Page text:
3. If I was a landmass.....I'd be Hawaii. Surrounded by ocean and volcanic by nature. It's no coincidence that the Goddess Pele had long red hair. I'd wear green and have orchids in my hair and know what happens in the last series of 'Lost'.

4. If I was a sea animal.....(not a whale) I'd be an otter. Floating around on my back in the water eating my dinner off my chest seems like a good way to pass the time. Of course, I could also be a voluptuous mermaid, singing my siren songs to lure luscious young sailors to my waiting hands but that'd be fishy not animal.

5. If I was a taste......I'd be delicious and you can fill in whatever delicious rings your bell.


On Sunday as the HouseBwca and I were enjoying the cocktail hour, I thought I saw something flash across the hallway but the Bwca, looking through the bottom of a glass at the time, was inclined to think it was the shadow of a bird outside.

WRONG! Never rely on the word of a Bwca who's just tossed down a G&T.

I saw the same flash last night and then the little rodent shot out from behind the Tele and headed straight up the inside of the space heater. There's an enormous amount of space behind the bricks but I don't know how it got inside from the outside. So now there's a moral dilemma of freezing to death in winter or incinerating a furry family. Problem solved (I hope) by banging a shoe very loudly on the heater surround and sending them packing.

I've heard from Davo of Wombat's Waffles and he's hoping to get a post up in the next few days so keep checking. The caravan is working out well but internet connection is restricted to when he visits the town.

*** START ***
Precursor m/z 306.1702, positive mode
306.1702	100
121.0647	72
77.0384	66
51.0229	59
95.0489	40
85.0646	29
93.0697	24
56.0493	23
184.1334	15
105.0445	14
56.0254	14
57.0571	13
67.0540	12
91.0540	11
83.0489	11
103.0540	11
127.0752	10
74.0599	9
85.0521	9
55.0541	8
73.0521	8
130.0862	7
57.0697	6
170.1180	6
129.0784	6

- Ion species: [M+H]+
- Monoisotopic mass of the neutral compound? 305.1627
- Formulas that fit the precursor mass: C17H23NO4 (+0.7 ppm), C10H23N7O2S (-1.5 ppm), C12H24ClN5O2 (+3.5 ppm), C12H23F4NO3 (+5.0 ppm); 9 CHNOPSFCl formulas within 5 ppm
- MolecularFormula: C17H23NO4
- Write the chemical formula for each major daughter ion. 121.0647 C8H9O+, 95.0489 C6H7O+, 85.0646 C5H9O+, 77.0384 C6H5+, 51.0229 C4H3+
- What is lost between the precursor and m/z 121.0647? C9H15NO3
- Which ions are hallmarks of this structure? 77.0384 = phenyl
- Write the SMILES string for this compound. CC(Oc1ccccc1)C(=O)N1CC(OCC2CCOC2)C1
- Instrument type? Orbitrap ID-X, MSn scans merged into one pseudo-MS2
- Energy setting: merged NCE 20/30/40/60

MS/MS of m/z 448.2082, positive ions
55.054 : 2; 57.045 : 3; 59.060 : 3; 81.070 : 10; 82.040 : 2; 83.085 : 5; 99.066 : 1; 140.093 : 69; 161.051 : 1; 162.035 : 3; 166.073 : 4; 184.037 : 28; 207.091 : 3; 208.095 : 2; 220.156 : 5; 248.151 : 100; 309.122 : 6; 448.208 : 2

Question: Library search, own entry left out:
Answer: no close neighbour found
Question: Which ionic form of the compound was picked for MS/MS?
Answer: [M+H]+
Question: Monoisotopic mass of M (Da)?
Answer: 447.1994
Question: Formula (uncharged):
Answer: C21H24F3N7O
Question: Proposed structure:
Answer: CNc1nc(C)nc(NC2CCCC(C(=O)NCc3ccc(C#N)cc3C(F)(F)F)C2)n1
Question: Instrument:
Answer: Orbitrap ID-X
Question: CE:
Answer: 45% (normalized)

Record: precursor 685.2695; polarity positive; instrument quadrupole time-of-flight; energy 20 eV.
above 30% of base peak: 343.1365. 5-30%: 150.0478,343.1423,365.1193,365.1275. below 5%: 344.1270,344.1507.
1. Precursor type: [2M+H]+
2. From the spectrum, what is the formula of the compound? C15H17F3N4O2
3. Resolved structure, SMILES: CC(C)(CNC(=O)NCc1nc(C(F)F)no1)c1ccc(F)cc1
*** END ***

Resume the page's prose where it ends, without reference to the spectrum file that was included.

Monday, April 21, 2008


I still have an open mind about the discovery of what looks like a pyramid in the sea off Japan, but these mysterious stone circles are natural.
In some remote polar regions such as Spitsbergen (image above) there are stone circles, polygons, islands and stripes made from stone over hundreds of years of winter freezing and summer thawing.
As ice forms on the surface, water is sucked up from the underlying soil by capillary action and more soil is pulled upwards to take its place. As a result of this process, known as frost-heave, the bumps push upwards and displace loose stones lying on the surface. The stones collect in a circle up to two metres wide around each bump.
Scientists estimate that it could take up to 500 years for a pattern to form from scratch.